RR: What did you want to be when you grew up? Why?
LT: When I was younger, I wanted to be a fashion designer. Growing up in a developing city in Vietnam with not that many outdoor activities, watching movies was a big part of my childhood. I had all the Barbie DVDs and dolls. Every piece of her clothing was mesmerizing to me; I wanted to be her only so I can wear her clothes. They were vibrant and made her beautiful, more than she already was. Clothing became my external way of communication when I lacked the courage to speak myself. I used clothing as expressions and extensions to who I am. Certain outfits reflect my personality and as the seasons change, so do my outfits and my mindset. I wanted to be the person who can make clothes for people who are uncertain and yet so confident about who they are.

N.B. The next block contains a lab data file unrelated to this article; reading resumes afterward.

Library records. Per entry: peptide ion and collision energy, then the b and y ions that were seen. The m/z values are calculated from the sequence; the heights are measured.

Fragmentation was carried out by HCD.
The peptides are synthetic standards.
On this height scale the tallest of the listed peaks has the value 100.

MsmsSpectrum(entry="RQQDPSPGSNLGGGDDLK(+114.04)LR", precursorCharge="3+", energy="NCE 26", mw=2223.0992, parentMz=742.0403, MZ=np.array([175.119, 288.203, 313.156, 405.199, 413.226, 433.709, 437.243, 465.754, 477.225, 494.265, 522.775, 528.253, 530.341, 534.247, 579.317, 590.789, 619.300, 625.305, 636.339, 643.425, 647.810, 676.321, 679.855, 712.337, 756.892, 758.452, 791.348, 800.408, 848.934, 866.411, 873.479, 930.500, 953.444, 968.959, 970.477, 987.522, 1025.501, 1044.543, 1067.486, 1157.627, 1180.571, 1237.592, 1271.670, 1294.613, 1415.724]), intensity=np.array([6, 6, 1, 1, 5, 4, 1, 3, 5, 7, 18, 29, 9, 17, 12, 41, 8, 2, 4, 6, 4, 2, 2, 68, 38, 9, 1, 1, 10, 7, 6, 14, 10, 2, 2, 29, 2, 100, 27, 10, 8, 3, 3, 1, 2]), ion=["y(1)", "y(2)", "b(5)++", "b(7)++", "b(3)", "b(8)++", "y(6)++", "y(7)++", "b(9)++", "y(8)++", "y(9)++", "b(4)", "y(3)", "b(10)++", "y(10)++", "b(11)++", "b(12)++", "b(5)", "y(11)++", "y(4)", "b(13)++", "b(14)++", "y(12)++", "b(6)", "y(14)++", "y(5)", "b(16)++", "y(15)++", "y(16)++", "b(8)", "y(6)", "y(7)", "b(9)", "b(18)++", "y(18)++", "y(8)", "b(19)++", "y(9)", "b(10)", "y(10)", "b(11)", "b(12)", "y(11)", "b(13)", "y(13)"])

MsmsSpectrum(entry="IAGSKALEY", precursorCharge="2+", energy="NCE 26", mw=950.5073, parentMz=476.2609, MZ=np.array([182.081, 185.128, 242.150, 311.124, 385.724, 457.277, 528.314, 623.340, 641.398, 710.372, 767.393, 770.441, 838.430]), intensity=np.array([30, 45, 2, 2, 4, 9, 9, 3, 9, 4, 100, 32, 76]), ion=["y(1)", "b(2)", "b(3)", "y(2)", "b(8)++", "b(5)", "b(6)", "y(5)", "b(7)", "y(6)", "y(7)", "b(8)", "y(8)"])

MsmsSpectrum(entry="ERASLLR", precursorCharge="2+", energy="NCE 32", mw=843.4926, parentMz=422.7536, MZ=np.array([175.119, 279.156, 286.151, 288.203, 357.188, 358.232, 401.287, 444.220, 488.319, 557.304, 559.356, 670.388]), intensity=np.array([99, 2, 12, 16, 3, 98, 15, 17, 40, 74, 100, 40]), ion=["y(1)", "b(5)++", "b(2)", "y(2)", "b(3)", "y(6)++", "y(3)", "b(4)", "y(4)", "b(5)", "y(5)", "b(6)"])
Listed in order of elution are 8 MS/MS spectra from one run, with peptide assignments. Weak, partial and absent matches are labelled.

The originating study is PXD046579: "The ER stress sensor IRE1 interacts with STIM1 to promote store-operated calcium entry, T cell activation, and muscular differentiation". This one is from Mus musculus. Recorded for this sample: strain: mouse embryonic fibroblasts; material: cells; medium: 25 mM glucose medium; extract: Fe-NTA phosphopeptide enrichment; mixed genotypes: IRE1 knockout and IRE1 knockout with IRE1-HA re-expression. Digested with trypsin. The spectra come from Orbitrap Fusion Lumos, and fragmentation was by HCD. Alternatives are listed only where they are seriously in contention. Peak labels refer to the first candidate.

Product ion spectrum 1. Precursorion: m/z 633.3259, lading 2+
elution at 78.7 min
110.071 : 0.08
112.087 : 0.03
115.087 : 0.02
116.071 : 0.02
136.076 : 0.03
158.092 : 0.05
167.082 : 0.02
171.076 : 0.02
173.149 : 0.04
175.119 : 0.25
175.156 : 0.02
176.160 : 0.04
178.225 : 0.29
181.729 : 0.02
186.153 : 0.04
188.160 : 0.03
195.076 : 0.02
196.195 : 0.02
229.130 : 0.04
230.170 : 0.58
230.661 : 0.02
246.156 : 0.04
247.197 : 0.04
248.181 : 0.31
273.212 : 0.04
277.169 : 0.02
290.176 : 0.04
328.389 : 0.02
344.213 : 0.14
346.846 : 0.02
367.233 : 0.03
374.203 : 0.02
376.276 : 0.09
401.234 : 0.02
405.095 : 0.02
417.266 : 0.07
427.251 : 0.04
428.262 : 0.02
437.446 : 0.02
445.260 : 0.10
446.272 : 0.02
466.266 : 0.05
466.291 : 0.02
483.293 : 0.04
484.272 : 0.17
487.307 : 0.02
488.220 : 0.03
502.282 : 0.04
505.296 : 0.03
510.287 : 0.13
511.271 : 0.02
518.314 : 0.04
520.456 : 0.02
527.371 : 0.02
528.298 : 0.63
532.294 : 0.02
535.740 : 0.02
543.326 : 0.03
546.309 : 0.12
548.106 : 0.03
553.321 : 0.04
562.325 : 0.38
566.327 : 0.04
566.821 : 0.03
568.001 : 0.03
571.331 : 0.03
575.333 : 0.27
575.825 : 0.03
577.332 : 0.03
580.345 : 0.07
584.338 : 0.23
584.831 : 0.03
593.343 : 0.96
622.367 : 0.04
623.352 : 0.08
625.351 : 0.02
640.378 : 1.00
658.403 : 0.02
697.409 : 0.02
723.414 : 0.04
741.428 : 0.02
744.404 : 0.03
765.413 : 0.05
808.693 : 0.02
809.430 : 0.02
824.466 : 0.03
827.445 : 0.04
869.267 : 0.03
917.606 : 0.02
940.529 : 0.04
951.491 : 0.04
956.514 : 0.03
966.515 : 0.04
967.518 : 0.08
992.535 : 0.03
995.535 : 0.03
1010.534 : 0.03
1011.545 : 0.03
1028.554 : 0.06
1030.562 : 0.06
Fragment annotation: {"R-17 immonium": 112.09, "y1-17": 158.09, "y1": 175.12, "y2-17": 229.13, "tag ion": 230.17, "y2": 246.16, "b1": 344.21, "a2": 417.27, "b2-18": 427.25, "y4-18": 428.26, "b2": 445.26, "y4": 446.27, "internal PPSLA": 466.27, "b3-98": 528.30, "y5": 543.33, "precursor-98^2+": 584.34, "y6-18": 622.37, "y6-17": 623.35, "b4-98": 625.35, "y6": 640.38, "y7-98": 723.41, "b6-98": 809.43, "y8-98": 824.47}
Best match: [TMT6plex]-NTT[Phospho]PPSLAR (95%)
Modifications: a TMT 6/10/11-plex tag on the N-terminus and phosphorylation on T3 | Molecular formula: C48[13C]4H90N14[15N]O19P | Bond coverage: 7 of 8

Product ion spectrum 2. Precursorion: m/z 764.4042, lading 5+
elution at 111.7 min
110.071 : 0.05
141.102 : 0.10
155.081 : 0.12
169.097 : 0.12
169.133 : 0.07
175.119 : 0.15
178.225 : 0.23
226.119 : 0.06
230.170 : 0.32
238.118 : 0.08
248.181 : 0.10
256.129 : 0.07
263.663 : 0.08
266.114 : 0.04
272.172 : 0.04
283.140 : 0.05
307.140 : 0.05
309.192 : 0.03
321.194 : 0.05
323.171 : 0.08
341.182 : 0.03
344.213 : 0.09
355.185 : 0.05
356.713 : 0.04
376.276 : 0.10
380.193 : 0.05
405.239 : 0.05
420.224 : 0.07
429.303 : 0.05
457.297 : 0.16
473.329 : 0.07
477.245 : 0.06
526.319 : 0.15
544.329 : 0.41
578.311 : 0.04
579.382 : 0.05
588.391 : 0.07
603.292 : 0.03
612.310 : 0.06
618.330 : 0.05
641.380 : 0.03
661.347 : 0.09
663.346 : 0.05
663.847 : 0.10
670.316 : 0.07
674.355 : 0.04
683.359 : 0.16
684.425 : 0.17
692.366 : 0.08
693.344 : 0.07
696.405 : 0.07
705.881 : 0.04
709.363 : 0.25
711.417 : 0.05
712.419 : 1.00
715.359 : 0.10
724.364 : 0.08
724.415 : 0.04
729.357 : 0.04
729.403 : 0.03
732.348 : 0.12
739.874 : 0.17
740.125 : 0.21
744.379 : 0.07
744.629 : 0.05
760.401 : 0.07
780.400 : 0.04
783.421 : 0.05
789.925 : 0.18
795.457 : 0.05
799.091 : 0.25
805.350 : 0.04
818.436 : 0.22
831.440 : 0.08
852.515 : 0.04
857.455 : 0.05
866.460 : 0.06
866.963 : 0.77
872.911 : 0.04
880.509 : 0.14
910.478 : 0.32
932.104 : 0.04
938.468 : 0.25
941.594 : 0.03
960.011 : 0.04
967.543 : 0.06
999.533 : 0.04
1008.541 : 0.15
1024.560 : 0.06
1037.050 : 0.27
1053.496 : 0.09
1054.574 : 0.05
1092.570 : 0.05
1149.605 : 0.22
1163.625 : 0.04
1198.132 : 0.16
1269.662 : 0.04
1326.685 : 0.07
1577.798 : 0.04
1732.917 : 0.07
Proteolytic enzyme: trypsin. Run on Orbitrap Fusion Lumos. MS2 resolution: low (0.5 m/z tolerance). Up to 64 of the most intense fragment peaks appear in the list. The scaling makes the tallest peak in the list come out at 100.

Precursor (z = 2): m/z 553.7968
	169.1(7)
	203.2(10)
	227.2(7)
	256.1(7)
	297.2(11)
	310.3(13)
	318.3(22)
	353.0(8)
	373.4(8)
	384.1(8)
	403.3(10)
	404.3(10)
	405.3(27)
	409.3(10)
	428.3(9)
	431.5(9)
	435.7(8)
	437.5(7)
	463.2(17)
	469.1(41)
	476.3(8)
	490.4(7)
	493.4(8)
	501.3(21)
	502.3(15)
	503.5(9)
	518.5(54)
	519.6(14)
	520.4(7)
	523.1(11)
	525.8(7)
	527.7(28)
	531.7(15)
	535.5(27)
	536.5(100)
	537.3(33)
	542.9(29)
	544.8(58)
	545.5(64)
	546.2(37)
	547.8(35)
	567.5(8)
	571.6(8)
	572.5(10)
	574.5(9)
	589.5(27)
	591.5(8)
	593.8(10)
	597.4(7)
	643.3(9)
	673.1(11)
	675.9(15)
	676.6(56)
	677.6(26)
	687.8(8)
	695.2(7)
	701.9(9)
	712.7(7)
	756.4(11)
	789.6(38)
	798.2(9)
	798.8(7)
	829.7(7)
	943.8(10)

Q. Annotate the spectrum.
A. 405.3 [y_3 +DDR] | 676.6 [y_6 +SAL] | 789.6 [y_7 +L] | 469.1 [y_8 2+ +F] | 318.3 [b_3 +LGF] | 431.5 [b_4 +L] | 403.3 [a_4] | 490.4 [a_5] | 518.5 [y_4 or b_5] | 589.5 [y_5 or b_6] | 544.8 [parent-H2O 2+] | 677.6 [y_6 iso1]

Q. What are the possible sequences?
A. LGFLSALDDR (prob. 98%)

RR: What do you enjoy doing when you’re not working? Why?
LT: When I’m not working, I like to read. Similar to my clothing, my reading selections have also evolved. I used to be obsessed with fantasy and romance, something like Twilight or The Mortal Instruments series. For the most part, I still have a secret indulgence with those genres but I am more invested in nonfiction or philosophical books like The Fountainhead by Ayn Rand. I love it when I get shivers when I read something. To me, reading is similar to writing in that it’s like a blank page. Every word forms a paint stroke and when I’m done, a painting appears.
RR: What are your career aspirations?
LT: My goal for when I chose my journalism major is to become a full-time writer. I aiming for either the New York Times or the Washington Post. When I read an article from them, I get that tingle that makes me excited to write. In the end, I realize it wasn’t the organization, it was the style of the writer and what they are passionate about. I want my work to create that feeling for someone else. I want what I write to leave something tangible for my readers, something they’ll think about every once in a while.
RR: Why Adoption Choices?